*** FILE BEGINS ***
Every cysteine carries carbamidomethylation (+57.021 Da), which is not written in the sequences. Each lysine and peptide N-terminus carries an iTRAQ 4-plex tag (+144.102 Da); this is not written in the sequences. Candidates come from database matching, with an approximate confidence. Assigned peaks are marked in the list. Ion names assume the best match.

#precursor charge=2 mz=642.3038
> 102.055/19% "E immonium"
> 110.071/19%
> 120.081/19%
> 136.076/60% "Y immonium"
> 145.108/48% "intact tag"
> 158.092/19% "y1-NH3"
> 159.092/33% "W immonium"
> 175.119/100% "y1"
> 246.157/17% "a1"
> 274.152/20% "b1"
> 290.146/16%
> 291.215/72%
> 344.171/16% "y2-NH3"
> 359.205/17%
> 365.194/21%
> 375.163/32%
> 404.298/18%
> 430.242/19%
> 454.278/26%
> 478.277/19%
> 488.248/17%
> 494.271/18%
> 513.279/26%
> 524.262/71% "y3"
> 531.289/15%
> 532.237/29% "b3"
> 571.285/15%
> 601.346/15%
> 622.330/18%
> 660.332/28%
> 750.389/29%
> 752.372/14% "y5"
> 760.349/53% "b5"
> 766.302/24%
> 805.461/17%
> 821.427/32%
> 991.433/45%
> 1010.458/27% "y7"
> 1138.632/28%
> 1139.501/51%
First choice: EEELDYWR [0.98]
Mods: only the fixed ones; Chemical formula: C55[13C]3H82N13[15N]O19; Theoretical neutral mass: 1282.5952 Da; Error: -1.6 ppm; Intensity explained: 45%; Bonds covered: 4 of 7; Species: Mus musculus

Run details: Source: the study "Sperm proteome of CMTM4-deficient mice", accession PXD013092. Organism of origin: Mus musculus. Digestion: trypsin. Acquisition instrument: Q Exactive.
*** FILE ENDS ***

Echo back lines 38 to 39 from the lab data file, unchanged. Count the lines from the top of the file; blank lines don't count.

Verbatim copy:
> 821.427/32%
> 991.433/45%